Mike Baron broke into comics with Nexus, his groundbreaking science fiction title co-created with illustrator Steve Rude. He has written for Creem, The Boston Globe, Isthmus, AARP Magazine, Oui, Madison, Fusion, Poudre Magazine, Argosy and many others. Nexus is currently being published in hardcover by Dark Horse. Baron has won two Eisners and an Inkpot for his work on Nexus, now being published in five languages including French, Italian, Portuguese, and Spanish. Baron’s revamp of DC’s The Flash continues to garner great reviews. Marvel recently published two collections of Baron’s Work, The Essential Punisher Vol. II and The Essential Punisher Vol. III.

A prolific creator, Baron is at least partly responsible for The Badger, Spyke, Feud, The Hook, and The Architect. The latter is available as a graphic novel from Big Head Press. www.bloodyredbaron.net

Photo by
Mikkel Paige

Jeff Ryan is the author of Super Mario: How Nintendo Conquered America. He first got interested in mixing comedy and horror when a clown murdered his dog.
twitter.com/#!/dailymario | supermariobook.com

David Sakmyster is an award-winning author and screenwriter whose short stories have appeared in The Writers of the Future Anthology, ChiZine, Horrorworld, Black Static, Talebones, Abyss & Apex  and others.  THE PHAROS OBJECTIVE and forthcoming THE MONGOL OBJECTIVE are the first two novels in a series about psychic archaeologists. He’s also written the horror novel CRESCENT LAKE, and the historical fiction epic, SILVER AND GOLD. You can step into his mind at www.sakmyster.com.

John Alfred Taylor is a retired professor of English in Southwest Pennsylvania, and has been writing science fiction and horror for years. He has been published in GALAXY, GALILEO, GRUE, OCEANS OF THE MIND, and ASIMOV’S, and had stories reprinted in YEAR’S BEST HORROR STORIES. A collection of Taylor’s horror stories, HELL IS MURKY, is available from Ash-Tree Press.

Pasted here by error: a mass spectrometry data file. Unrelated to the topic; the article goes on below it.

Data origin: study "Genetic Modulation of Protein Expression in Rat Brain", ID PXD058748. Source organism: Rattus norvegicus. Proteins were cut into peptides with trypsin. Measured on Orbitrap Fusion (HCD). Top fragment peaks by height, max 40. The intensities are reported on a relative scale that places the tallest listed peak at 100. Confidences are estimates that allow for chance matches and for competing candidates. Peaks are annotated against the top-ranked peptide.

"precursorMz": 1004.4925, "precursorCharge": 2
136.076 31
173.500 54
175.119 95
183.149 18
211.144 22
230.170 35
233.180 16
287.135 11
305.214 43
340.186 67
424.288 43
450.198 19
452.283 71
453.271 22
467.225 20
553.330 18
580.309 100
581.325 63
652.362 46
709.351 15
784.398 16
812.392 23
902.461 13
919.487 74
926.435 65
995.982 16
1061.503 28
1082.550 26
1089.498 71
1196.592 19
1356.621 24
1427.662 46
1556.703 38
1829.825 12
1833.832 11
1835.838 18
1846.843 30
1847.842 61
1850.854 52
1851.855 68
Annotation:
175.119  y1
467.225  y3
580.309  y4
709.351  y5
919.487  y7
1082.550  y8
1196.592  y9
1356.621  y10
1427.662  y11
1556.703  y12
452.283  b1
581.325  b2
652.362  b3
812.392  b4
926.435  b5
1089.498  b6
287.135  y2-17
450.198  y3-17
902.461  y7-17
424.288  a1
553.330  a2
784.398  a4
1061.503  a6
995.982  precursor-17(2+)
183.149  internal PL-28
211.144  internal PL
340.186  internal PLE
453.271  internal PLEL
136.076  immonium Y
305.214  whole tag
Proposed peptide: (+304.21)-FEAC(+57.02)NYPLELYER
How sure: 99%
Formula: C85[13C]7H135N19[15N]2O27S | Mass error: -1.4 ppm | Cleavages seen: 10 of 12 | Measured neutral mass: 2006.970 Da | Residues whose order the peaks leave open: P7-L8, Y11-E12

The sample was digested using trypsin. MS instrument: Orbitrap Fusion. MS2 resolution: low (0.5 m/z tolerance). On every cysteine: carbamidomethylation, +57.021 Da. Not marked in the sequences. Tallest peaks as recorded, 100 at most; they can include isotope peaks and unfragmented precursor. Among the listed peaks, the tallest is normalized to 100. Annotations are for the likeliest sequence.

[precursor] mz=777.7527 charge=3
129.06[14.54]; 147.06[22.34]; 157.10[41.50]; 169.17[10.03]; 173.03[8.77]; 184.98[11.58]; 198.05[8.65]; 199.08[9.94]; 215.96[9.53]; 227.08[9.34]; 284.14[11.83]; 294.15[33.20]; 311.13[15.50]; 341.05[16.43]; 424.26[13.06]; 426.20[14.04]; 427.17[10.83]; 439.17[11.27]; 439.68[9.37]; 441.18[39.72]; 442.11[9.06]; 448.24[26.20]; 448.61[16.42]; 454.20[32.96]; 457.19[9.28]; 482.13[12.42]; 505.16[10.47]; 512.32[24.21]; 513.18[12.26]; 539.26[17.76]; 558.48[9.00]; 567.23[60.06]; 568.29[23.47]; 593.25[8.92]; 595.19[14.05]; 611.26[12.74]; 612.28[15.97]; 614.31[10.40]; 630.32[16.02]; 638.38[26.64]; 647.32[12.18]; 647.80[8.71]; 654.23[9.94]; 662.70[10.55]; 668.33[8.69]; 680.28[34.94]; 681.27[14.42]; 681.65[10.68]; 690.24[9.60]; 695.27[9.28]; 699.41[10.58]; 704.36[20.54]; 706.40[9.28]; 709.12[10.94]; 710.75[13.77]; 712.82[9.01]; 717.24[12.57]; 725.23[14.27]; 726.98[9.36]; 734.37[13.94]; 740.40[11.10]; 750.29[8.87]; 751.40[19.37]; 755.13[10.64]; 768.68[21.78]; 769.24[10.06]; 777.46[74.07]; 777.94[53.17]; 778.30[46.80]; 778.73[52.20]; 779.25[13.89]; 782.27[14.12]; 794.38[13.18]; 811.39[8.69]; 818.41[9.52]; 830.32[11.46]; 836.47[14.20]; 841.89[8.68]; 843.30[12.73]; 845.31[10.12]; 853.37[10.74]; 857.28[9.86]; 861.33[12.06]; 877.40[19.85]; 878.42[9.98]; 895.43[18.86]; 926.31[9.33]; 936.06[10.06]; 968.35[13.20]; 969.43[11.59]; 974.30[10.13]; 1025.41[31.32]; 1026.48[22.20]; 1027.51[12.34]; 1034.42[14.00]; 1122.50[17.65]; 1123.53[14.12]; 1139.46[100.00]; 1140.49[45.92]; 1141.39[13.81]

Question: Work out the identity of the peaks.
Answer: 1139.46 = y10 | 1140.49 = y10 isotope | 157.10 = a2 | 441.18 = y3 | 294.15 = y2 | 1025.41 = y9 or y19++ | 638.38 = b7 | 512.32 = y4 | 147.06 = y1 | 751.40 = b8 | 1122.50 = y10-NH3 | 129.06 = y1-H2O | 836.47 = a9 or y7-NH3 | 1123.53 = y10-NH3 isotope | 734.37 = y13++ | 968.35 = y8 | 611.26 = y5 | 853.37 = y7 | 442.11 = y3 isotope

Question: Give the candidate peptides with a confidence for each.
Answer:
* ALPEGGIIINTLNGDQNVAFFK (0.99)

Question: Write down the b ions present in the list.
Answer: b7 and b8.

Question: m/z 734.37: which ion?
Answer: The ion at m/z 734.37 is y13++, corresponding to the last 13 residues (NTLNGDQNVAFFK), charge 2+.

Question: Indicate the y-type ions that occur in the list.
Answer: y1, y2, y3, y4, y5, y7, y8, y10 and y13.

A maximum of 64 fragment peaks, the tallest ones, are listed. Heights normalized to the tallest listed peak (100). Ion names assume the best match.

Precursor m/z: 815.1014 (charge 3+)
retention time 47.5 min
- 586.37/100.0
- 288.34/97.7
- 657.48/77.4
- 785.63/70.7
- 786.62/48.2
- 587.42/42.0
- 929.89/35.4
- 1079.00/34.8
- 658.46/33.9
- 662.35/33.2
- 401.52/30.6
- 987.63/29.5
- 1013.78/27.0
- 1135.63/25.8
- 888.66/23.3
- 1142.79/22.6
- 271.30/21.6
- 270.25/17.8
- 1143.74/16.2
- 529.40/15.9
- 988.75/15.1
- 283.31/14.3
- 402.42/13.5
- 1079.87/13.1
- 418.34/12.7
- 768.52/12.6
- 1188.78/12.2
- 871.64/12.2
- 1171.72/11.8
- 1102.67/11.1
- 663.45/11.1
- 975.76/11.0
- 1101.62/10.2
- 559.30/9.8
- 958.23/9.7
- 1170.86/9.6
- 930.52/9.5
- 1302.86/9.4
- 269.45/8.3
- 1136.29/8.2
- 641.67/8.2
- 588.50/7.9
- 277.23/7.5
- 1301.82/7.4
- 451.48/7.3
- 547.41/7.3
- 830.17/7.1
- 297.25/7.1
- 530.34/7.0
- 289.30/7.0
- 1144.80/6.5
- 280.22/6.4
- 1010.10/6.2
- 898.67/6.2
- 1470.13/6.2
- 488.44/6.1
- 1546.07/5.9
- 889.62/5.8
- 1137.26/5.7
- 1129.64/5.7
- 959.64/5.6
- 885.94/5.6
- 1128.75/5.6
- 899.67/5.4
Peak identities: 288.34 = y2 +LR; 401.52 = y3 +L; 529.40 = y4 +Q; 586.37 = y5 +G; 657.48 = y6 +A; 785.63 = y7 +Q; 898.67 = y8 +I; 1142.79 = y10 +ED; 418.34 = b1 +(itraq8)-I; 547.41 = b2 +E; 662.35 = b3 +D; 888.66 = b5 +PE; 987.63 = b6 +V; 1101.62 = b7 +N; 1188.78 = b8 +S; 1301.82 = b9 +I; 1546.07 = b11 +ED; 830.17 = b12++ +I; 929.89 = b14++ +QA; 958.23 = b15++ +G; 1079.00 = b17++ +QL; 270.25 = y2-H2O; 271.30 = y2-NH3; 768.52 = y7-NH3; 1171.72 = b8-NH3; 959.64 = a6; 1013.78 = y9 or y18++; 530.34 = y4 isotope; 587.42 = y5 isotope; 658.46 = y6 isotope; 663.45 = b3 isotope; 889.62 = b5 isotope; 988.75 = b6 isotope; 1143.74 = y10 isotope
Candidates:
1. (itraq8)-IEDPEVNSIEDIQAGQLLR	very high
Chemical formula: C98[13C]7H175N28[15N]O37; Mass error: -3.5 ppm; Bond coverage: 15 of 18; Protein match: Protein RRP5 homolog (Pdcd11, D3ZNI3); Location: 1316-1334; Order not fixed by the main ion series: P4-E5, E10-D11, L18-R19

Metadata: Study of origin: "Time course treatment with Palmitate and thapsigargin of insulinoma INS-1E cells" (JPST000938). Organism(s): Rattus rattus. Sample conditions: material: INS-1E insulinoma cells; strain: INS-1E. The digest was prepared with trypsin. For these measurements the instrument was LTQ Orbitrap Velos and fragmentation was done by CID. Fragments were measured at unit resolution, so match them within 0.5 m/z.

Adrian Ludens is a radio personality and program director for a classic rock station in the Black Hills of South Dakota. His fiction has appeared in Morpheus Tales, Alfred Hitchcock’s Mystery Magazine and a number of small press horror anthologies. Recent appearances include stories in Made You Flinch 2: Two For Flinching (edited by Bill Tucker, Library of Horror Press) and in Zombie Kong (edited by James Roy Daley, Books of the Dead Press). Adrian first short story collection is available on Amazon.

Chris Abbey was created in the 60s during a bad thunderstorm and someone’s bad trip. His hobbies are grave-robbing, sewer-lurking, and macrame. He is considering a job offer from a major magazine, and will consider it further if the offer ever actually happens. The picture is a still from a YouTube video in which he discusses how to tell a joke (true).

Christopher Golden is an award-winning, bestselling author of novels for adults and teens, as well as a comic book writer, screenwriter, and editor.  He was born and raised in Massachusetts, where he still lives with his family, and his original novels have been published in more than fourteen languages in countries around the world.  His is not funny.  Please visit him at www.christophergolden.com

Jeff Strand: Stories by Jeff Strand have appeared in all three BLOOD LITE volumes. He’s written a bunch of novels, including stuff like WOLF HUNT and FANGBOY, and he’ll give you a great big hug if you visit his website at www.jeffstrand.com.

Kelley Armstrong: Kelley Armstrong has been telling stories since before she could write.  Her earliest written efforts were disastrous.  If asked for a story about girls and dolls, hers would invariably feature undead girls and evil dolls, much to her teachers' dismay.  All efforts to make her produce "normal" stories failed.  Today, she continues to spin tales of ghosts and demons and werewolves, while safely locked away in her basement writing dungeon.  She's the author of the "Women of the Otherworld" paranormal suspense series, "Darkest Powers" young adult urban fantasy trilogy, and Nadia Stafford crime series.  She lives in southwestern Ontario with her husband, kids and far too many pets. www.KelleyArmstrong.com